Now perhaps I am reading too much into it, but Matilda’s parents seem guilty of neglect, they chose to put their own happiness ahead of her own. They provided an awful diet of microwave type meals and found that the TV was the perfect babysitter for both their children. The viewpoint that Mrs Wormwood holds about how a woman should always look well put together and marry a successful businessman smacks of a 1950’s mind set. ‘You chose books and I chose looks!’ This was an era in which women were only viewed as being a wife and a mother and not much else, education and careers were not viewed as of essential importance for women. But it is perhaps the chapter in which Miss Honey tells Matilda her story that I began to fully understand the extent of the abuse Miss Honey must have suffered at the hands of Miss Trunchbull. It is the silence and the unspoken words that seemed to speak volumes to me, and provided me with an uncomfortable feeling. One that I hadn’t really noticed or fully understood as a child.

The ending, although quite happy, was also difficult to read as an adult. As a child I remember thinking that it all turned out ok, Miss Honey recovered what was rightfully hers and Matilda was able to leave her neglectful parents and live with someone who truly loved, respected and nurtured her. But the flippant way in which her parents allow Miss Honey to take guardian ship of her made me feel quite upset. They didn’t even look back, and I found myself wondering what would become of Mike, her older brother.

That being said Roald Dahl wrote something that has stood the test of time, and I still found it thoroughly enjoyable. If anything, reading the book as an adult offered me a chance to feel nostalgic about my own childhood and how wonderful my parents were and are. I thought of the times spent with my beloved and sadly departed father, of how supportive he was of me as a little girl who loved books and literature. It reminded me how fortunate I was to have truly wonderful parents and not the mean, shallow and unsupportive parents that Matilda had. But it also opened my eyes to the dark tones of Dahls work that children, like myself, couldn’t fully comprehend or understand and further supported my belief that Dahl was one of the finest writers of his time, whose work will live on forever. Furthermore, to me, the following caption from Matilda perfectly articulates the beauty and magic of literature and I thought I would share it with you all.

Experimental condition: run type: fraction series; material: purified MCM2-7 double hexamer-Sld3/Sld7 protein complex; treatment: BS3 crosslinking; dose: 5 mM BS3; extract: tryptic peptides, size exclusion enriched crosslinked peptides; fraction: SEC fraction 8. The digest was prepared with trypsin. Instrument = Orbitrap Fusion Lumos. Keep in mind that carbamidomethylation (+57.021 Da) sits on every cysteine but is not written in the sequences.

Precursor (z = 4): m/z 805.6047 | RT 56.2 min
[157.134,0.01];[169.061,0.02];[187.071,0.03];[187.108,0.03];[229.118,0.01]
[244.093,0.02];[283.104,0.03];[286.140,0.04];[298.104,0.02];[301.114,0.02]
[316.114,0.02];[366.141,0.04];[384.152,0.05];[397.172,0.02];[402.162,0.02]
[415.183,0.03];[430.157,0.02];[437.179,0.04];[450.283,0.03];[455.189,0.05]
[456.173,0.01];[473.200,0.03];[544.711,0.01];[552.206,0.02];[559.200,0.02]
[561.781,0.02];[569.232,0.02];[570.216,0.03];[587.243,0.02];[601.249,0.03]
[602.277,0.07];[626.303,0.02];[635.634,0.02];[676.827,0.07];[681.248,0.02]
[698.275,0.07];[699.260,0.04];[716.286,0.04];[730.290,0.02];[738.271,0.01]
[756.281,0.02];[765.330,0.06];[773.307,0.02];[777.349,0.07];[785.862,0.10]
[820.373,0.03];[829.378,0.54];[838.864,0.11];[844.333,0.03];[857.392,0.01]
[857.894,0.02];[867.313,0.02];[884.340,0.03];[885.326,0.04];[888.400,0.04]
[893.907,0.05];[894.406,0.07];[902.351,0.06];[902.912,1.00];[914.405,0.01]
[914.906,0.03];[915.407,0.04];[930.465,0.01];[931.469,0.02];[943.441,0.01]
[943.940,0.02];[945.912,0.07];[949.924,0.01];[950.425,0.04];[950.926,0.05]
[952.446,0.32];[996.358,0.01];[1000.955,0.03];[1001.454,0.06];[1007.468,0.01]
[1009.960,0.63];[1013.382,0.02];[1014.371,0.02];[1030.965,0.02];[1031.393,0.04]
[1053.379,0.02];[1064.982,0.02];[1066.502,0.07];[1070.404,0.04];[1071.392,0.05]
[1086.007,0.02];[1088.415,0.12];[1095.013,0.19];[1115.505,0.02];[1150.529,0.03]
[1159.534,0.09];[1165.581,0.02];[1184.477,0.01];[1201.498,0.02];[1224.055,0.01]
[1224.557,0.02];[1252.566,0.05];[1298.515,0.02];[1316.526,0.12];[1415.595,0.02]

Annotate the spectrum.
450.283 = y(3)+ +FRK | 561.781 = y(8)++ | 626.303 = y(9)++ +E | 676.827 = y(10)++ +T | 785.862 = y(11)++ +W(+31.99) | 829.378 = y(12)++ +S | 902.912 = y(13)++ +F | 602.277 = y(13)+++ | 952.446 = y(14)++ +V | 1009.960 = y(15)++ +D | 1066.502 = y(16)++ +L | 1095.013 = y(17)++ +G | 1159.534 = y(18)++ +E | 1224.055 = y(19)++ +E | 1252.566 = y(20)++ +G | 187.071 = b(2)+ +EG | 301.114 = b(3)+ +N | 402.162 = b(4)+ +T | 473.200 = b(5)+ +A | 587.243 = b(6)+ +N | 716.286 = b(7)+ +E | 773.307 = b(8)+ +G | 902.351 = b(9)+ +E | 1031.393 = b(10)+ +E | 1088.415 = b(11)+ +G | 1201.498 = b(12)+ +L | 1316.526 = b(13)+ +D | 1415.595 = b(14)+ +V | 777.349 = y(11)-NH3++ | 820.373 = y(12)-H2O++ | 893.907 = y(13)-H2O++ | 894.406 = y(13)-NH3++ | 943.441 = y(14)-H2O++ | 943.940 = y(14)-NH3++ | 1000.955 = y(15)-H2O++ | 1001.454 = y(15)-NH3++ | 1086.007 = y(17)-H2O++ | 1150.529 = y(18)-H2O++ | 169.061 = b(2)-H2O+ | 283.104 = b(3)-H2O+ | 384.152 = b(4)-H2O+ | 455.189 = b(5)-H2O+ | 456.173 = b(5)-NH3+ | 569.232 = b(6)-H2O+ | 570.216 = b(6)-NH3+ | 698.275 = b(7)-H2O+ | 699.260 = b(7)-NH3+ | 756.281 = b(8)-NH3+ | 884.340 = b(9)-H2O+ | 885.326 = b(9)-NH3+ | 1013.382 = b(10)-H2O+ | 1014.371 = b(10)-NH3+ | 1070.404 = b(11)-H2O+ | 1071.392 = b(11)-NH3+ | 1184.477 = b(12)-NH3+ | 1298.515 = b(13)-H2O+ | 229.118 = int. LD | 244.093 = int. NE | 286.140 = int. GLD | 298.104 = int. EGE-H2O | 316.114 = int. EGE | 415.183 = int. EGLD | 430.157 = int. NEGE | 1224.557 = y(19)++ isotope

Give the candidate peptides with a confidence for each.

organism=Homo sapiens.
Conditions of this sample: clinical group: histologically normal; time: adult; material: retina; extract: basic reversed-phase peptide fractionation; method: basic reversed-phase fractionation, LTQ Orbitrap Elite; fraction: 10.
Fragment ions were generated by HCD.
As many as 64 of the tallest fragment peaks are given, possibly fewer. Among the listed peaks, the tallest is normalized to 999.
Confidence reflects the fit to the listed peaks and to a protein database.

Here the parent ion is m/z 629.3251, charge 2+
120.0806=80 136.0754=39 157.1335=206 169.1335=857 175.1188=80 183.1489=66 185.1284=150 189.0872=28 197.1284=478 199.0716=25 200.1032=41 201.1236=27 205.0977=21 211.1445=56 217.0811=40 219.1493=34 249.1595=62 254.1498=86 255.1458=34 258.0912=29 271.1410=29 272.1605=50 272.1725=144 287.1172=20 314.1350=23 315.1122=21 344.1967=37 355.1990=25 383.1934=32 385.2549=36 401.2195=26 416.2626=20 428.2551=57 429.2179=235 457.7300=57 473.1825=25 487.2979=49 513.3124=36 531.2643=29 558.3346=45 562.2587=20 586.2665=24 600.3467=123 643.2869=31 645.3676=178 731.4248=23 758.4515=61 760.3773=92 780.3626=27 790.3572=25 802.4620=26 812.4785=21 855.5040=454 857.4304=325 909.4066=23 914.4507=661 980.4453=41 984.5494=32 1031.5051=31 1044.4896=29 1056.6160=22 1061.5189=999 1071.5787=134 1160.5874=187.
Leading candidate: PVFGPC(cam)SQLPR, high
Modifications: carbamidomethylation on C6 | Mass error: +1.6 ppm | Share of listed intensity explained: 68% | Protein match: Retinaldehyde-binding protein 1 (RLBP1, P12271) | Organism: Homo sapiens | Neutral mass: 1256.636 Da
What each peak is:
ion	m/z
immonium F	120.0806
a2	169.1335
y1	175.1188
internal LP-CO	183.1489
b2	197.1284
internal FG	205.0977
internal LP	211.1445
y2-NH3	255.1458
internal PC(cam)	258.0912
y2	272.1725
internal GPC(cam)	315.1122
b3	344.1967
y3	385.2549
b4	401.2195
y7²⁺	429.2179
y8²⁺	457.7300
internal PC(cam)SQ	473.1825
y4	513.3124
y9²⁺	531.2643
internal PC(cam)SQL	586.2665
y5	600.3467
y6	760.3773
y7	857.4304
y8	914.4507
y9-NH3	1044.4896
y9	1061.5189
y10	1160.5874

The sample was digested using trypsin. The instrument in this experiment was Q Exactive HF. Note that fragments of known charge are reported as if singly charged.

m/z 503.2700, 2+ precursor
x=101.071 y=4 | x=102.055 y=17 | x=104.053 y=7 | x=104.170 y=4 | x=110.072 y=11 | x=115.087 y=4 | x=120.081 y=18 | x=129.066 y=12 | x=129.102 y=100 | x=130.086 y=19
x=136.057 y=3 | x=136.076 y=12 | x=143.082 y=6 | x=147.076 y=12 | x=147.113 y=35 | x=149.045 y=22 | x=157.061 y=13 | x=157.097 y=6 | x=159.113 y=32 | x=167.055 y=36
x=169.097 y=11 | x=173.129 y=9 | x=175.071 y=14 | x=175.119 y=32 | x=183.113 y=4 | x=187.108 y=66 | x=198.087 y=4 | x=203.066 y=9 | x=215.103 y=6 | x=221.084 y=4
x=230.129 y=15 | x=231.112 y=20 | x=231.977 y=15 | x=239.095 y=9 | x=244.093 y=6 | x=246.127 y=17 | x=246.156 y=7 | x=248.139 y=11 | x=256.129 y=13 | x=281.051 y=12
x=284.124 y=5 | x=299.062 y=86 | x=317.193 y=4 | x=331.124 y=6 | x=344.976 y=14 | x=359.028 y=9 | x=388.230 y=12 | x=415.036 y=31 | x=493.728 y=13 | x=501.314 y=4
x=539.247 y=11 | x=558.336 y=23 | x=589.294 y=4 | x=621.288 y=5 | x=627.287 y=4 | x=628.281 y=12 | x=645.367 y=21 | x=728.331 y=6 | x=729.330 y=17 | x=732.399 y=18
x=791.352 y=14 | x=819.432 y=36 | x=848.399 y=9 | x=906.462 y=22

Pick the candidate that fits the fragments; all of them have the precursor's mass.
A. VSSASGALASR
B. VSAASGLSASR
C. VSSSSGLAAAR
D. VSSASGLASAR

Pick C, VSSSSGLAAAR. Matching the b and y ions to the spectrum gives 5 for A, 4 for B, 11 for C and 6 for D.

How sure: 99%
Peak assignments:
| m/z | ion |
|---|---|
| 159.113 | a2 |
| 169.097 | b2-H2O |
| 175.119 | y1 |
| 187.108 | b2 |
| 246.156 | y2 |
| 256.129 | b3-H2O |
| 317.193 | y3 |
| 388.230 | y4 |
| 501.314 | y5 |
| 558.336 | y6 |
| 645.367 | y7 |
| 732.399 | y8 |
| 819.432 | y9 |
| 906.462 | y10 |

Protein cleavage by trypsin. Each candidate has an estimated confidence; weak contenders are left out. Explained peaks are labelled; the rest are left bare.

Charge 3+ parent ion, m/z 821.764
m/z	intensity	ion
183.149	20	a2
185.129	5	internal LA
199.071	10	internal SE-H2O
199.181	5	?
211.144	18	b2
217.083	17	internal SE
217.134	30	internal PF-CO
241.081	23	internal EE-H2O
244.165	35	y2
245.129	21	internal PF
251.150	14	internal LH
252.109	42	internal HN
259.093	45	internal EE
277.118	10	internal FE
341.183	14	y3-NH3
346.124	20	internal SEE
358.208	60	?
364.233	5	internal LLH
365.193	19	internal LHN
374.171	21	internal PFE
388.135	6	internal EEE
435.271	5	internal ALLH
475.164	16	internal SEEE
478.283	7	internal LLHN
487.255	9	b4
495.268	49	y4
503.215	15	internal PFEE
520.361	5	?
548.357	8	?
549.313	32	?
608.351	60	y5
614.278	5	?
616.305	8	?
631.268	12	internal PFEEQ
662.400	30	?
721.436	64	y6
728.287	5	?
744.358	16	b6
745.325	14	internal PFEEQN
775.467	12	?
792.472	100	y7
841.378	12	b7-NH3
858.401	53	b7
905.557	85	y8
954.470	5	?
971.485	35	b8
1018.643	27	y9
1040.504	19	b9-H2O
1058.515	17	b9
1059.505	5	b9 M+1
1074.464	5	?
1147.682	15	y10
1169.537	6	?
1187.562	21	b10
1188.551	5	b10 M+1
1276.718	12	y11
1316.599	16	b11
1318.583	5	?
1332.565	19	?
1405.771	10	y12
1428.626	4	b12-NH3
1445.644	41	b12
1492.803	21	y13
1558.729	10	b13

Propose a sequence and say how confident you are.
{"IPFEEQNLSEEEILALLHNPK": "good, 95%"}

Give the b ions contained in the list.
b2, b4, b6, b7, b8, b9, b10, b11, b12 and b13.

‘The books transported her into new worlds and introduced her to amazing people who lived exciting lives. She went on olden-day sailing ships with Joseph Conrad. She went to Africa with Ernest Hemingway and to India with Rudyard Kipling. She travelled all over the world while sitting in her little room in an English Village.’


Star Rating out of 5: 5

Happy reading my fellow bookworms.



Reading Challenge 2015 – A Memoir

Book Number Seven – Slow Motion by Dani Shapiro.


There are plenty of memoirs out there I could have picked in order to tick this one off the old Reading Challenge, but as something of a podcast nut (I listen to an awful lot) this one piqued my interest when I heard the woman herself perform an extract from it on the brilliant podcast ‘This American Life’

Slow Motion is about an event that struck Dani’s life and in doing so made her re-evaluate herself and the decisions she had been making. A beautiful young woman who became the mistress to her best friends, much older, stepfather, quit college to become an ‘actress’ and slowly became dependent on cocaine and scotch.

The thing that instantly struck me about this memoir was the style of writing, although being incredibly open and honest it was written in such a way that you could really relate to the sense of confusion Dani must have been feeling at that point in her life. Dani’s descriptions about times that are so incredibly bleak are beautifully written, despite the sometimes awkward and upsetting subject matter.

As the book progressed and Dani started to talk about how she slowly turned her life around, I began to feel somewhat disappointed. I felt that she had invested so much raw emotion into the book telling us about her life, the events that transpired, yet I don’t feel I was given enough information about the journey after she made the choice to stop drinking, doing drugs and making the decision to go back to college. The timescale seemed to jump around quite a bit, which affected the overall fluidity of the piece and made a somewhat hollow ending to an otherwise well written novel.

‘She’s wearing a pink flannel robe, and I want to be her. I want to have a life where robes and cats and mugs of tea are within the realm of possibility.’


Star Rating out of 5: 3

Happy reading fellow bookworms.


Reading Challenge 2015 – A Book Written By A Female Author

Book Number Six – Yes Please by Amy Poehler.


Like most people I’ve come to know Amy Poehler as the passionate, lovely Leslie Knope in the hit TV Series Parks and Recreation. I’m also familiar with her work in films like Mean Girls, Blades of Glory and her stint on SNL. So to say I was excited to learn more about her is an understatement.

After reading Bossypants and laughing so much, I guess I was expecting much of the same from Yes Please, but I was wrong to make any assumptions. You know that old saying, it is wrong to assume anything because it makes an ass out of you and me?!…Well…that!

Yes Please is an honest and unflinching account of Amy’s life, the highs, the lows and everything in between. Although not as humorous as Tina Fey’s book, I found this an inspiring read. Amy Poehler is a lady who I would love to meet and talk to, she’s had a fascinating journey to get where she is today and she’s certainly not afraid to be incredibly frank about how hard work is the key to success.

‘Good or bad, the reality is most people become “famous” or get “great jobs” after a very, very long tenure shovelling shit and not because they handed their script to someone on the street.’

The book isn’t braggy or self-pitying and Amy isn’t afraid to even highlight and discuss her flaws or mistakes she has made in the past. She’s insightful and driven and the more I read, the greedier I became to get through the book quicker.

‘Your ability to navigate and tolerate change and its painful uncomfortableness directly correlates to your happiness and general well-being.’

Amy’s book is well written, honest and uplifting. She is a, if not, the, true lady of comedy.

‘Things happened in real time and you watched them together. There was no rewind.’



Star Rating out of 5: 5

Happy reading fellow bookworms.